After serving five years with the RAF Lakenheath pack, Cchuy has now been adopted by Staff Sgt. Ben Kaupp, 48th SFS MWD handler, and his family.

“I started working with Cchuy in April 2022,” said Kaupp. “I discovered he’s a very energetic and compassionate dog. Typically, MWDs work for their reward, but he’s the type of dog who works more for his handler’s praise – obviously he values his reward, but he’s a very affectionate dog and loves to work. Aside from those qualities, which are obviously a huge factor, we saw an opportunity to adopt him and knew without question he was going to come home with us.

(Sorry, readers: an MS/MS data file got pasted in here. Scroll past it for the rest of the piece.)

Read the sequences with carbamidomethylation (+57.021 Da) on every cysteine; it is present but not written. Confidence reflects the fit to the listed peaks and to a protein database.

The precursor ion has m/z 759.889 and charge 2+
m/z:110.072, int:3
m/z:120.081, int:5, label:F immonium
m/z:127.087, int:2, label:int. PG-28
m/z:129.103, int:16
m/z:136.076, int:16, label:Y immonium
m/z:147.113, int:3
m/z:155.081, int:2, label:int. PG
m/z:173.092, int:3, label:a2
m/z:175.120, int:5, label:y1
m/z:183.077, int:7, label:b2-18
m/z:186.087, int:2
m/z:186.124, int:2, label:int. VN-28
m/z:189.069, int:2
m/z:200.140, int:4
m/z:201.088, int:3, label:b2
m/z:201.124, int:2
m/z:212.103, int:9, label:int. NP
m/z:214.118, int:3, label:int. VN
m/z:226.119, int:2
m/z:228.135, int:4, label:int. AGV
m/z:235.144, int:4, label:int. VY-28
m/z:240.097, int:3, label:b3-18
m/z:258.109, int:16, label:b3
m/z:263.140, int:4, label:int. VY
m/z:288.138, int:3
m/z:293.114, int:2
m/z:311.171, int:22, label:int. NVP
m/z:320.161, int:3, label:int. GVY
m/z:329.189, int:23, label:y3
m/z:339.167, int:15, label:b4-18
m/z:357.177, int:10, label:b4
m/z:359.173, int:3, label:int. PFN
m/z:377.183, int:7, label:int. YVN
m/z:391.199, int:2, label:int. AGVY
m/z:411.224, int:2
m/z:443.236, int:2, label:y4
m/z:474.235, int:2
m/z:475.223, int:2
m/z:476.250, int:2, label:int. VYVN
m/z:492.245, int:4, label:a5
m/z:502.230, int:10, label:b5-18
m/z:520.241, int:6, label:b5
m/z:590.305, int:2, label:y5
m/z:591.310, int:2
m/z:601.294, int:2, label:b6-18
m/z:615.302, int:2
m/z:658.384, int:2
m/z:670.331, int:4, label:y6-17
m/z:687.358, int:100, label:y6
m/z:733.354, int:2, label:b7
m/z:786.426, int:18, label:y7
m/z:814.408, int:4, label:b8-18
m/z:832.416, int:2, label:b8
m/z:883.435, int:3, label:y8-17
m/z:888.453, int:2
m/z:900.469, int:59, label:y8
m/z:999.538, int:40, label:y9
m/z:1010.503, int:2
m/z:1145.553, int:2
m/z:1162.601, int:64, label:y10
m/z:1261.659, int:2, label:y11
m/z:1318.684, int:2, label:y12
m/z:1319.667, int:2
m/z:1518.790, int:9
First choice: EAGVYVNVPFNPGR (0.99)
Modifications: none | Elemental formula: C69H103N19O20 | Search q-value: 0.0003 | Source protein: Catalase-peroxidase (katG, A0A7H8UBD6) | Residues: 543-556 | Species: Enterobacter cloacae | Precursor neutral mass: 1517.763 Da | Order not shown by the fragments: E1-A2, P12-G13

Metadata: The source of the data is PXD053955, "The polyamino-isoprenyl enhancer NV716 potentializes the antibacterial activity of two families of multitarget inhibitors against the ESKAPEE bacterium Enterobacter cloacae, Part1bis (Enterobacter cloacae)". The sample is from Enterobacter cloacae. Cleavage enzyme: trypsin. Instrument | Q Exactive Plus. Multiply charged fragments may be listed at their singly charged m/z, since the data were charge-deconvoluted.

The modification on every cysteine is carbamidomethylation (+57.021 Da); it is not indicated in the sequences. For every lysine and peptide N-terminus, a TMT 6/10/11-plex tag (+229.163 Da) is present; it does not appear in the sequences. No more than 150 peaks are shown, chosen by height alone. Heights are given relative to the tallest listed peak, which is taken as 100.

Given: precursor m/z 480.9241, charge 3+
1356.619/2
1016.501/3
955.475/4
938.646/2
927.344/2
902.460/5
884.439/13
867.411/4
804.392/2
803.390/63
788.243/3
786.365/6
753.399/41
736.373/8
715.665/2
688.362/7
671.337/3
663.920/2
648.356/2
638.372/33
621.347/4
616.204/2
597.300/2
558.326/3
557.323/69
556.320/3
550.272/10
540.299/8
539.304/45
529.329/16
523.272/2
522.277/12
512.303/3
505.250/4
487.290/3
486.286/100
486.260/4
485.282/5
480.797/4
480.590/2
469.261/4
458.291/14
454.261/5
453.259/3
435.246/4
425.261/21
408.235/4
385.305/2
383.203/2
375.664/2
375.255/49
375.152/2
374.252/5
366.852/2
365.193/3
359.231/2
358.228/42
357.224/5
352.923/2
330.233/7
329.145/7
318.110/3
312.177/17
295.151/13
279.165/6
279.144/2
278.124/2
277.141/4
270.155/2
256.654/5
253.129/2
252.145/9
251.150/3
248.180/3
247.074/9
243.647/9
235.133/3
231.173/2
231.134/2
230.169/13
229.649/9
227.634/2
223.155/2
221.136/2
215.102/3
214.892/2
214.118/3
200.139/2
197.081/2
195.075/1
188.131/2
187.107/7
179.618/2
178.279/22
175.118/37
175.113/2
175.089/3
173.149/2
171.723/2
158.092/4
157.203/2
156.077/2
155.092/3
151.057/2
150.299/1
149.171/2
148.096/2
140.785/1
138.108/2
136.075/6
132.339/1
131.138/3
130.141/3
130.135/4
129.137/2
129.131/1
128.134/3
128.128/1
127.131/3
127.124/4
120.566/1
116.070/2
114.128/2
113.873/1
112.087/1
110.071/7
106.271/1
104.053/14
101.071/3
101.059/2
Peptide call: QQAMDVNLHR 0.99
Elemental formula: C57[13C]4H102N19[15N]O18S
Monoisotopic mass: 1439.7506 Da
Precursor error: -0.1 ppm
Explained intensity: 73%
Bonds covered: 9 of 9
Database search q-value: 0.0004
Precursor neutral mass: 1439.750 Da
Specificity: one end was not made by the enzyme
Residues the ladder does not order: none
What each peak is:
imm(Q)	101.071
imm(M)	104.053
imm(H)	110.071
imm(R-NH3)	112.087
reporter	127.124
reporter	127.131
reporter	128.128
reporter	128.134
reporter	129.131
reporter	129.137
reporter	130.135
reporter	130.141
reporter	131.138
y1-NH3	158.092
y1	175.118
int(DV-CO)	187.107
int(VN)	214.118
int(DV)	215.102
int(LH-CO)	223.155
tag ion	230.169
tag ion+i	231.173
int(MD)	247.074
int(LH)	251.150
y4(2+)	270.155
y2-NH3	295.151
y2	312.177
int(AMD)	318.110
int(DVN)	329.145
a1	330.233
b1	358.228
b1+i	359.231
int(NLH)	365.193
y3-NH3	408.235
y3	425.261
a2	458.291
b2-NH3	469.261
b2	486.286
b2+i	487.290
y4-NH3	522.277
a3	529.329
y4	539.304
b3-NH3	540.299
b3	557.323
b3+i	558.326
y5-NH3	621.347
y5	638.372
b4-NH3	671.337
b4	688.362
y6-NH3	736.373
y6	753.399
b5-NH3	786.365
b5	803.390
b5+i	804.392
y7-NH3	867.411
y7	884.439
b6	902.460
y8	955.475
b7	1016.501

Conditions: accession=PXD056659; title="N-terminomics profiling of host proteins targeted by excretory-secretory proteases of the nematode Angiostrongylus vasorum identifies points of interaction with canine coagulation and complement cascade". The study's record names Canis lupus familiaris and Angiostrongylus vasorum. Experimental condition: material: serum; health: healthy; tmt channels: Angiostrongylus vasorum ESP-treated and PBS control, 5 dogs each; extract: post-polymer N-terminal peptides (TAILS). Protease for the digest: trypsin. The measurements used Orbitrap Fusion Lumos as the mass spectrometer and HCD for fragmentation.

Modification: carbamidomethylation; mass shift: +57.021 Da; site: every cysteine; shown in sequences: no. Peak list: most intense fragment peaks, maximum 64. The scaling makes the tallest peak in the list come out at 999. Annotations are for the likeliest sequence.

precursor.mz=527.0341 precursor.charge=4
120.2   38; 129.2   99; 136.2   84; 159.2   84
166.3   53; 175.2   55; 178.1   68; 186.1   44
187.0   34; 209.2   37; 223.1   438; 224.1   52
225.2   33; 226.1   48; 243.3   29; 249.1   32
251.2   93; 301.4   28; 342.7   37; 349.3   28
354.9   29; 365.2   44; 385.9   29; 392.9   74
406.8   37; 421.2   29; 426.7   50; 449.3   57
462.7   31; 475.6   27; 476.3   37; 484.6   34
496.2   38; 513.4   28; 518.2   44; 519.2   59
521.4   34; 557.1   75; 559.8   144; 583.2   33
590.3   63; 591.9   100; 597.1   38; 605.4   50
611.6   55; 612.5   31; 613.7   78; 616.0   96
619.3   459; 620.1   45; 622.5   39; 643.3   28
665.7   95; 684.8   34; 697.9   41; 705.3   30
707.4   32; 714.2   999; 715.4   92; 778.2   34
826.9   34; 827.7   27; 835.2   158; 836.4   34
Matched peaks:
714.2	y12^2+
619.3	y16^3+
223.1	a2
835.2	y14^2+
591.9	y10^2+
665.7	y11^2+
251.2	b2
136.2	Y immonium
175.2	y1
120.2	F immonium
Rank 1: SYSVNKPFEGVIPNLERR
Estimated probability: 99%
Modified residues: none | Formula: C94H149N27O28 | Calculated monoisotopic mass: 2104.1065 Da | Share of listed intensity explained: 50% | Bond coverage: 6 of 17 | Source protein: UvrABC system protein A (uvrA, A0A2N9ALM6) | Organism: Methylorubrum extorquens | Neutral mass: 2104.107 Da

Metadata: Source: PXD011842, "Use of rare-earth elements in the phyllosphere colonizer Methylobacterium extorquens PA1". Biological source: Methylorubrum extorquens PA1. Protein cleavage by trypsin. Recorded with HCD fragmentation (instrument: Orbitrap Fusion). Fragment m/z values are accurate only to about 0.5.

“Any time I walk into the kennels, all the dogs go nuts as they think they’re going to get pulled to work; but Cchuy’s eyes are just locked onto me, begging me to go out and train, and begging for that interaction,” he said. “It makes going to work every day that much more enjoyable, because you know there’s a dog waiting for you to come and work with them. Every day brings something new, whether it’s something we’re training to do together, or fixing a deficiency, we’re both constantly learning and growing together. Just like us, they have their ‘down’ days too – there are days when I can tell he’s not really with it, but you have to recognize that as a handler and say, ‘Hey, I know you’re tired buddy, but we’ve gotta work through this,’ and give them that verbal encouragement whenever they’re having their off days.”

Kaupp added that it’s also sometimes the case that if handlers are having an off day, their K9 partner might be on their A-game.